Nayantara Sahgal, a prolific writer, has ben awarded the Sahitya Academy Award and the Commonwealth Writers’ Prize for other works of fiction. Two books have recently been reissued by Penguin—Storm in Chandigarh and A Situation in Delhi.
Chatura Rao’s Meanwhile, Upriver strikes us with its cryptic and yet engaging book cover. An expansive blue backdrop with a suggestive landscape, a monkey man crouching at one end, a fat woman clad in red, floating in the air at the other and both facing each other as if awaiting their meeting, duly summarizes the book.
The movie begins with a regurgitation of not just a half digested Bengali breakfast but also a foreboding of tragedy. Did I just say movie? Indrajit Hazra’s The Bioscope Man may well be a movie, which has been cinematographed in words, for such is the dexterity with which he casts his characters and rolls out his scenes.
Abha Dawesar’s Family Values is written from a perspective of the young boy ‘narrator’ whose unwitting existentialist narrative questions the essence of Indian family values.
This is the second work of fiction by Azhar Abidi. His first work of fiction, Passarola Rising, was ostensibly a work of science fiction set around an imaginary event that occurred in the year 1731.
I must begin with a double disclaimer: I am not familiar with the entire body of Girish Karnad’s dramatic work, and I have not yet seen a stage performance of Wedding Album, Girish Karnad’s newest play. Having gotten that out of the way, here’s getting down to the business of reviewing a new, unusual offering from one of the best known dramatists in the country. In a word, I was surprised.
When E.M.S. Namboodiripad came to Mumbai in the 1950s as the Chief Minister of Kerala, a large number of people received him at the airport and several government vehicles waited to take him to the government rest house. But he sent them all away saying he was in the city for party work.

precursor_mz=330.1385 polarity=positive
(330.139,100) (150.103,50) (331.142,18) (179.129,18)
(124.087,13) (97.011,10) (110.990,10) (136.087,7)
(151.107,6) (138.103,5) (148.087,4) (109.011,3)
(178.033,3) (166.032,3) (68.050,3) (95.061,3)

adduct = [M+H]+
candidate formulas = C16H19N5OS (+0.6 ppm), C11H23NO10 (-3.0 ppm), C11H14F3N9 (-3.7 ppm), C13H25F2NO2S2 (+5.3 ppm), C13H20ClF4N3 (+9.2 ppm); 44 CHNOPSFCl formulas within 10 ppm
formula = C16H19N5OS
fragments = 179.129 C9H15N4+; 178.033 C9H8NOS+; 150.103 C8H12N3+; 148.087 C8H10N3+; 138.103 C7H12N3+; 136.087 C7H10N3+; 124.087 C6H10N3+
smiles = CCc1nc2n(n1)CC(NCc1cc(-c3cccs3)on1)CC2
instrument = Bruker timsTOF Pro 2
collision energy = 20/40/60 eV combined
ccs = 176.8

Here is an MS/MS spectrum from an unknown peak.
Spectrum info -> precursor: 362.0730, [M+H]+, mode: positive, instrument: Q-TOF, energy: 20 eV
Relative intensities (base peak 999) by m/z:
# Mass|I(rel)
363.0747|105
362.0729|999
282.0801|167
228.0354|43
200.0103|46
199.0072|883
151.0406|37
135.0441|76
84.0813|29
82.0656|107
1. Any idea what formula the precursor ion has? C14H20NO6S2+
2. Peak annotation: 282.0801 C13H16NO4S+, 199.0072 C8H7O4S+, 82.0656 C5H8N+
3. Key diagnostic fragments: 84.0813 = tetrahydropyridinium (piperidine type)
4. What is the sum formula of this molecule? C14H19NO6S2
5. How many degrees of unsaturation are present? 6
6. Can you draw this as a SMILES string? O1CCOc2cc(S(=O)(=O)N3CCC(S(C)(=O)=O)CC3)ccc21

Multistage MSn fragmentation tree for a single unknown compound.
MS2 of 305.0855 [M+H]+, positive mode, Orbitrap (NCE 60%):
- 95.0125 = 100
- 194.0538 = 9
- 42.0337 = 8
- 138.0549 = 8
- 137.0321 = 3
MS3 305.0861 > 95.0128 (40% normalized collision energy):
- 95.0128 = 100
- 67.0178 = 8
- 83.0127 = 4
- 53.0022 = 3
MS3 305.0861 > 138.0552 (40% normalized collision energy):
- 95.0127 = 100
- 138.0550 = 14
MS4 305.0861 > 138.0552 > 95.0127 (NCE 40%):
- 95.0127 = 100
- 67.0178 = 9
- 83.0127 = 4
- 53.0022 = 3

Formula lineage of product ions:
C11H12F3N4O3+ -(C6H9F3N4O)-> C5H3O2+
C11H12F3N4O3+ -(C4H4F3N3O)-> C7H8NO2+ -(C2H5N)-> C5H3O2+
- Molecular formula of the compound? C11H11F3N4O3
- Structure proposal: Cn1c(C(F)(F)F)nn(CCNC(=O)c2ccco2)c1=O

Octogenarian Bengali writer Mahasweta Devi is in the news again. This time for being the only Indian besides Nobel laureate V.S. Naipaul to be shortlisted for the prestigious Man Booker International Prize that recognizes the lifetime achievement of a litterateur.
The metaphorical ‘atlas’ that describes the hand/ life/ character of Mukunda, the protagonist of this debut novel, can hardly subsume the ‘impossible longings’, the ‘pining for what is not’ that is also attributed to him.
The Economic Cooperation Organization is the fourth incarnation of the regional group that goes back to the peak of the Cold War. In the mid-fifties, the United Kingdom, with the United States lurking in the background, brought Iran, Iraq, Turkey and Pakistan together under the Baghdad Pact to serve as a wall against the Soviet influence in West Asia.
Ever since the Treaty of Westphalia ended the thirty years war in Europe in 1648, modern nation-state boundaries and jurisdiction have been a major area of contention across the globe.
The young author of this book was born in Halifax UK in 1900 and died fighting in the Spanish Civil War in 1936. In a short and rich life Fox not only became one of the founders of the Communist Party of Great Britain but gained a well earned reputation as a novelist, social historian, journalist and translator.
During the last two decades, women’s studies have acquired enormous institutional visibility in India. Started as a scheme within the non-formal education by the University Grants Commission (UGC) in 1986, it was institutionalized in a centre for women’s studies within a few universities. At present there are 66 UGC-sponsored women’s studies centres across India.
Health, nutrition and education are interrelated in such a manner that one cannot really afford to deal with them separately. Unfortunately, our public policy has often tended to undermine this interrelationship where deficiency on one count leads to deprivation on the other.
The book under review is the outcome of a seminar organized by the Indian Council for Research on International Economic Relations (ICRIER), New Delhi, at the behest of the Ministry of External Affairs.
There is much to recommend in Deepak Raja’s book. India’s premier Hindustani vocalist Ulhas Kashalkar has written the Foreword and the Introduction is by Lyle Wachovsky, the well-known American producer of Indian classical music who runs the label ‘Indian Archive’ from New York.
This volume, the jacket flap tells us, is the latest in a series devoted to ‘book history in India’, the subtitle of this edited work. One expects a chronological account of the history of book production and then one realizes that this is not a history of the book in India but book history in India—a capacious category.
In its time, Sanskrit occupied in South Asia a position similar in some respects to that of English today. It was the language of authority and culture, of higher learning and academic research, and of elite intercourse across linguistic and regional divides.
A sthalamahatmya is intended to certify to the importance of a holy place such as a temple, retrieving its imagined past and also occasionally describing the different rituals performed there.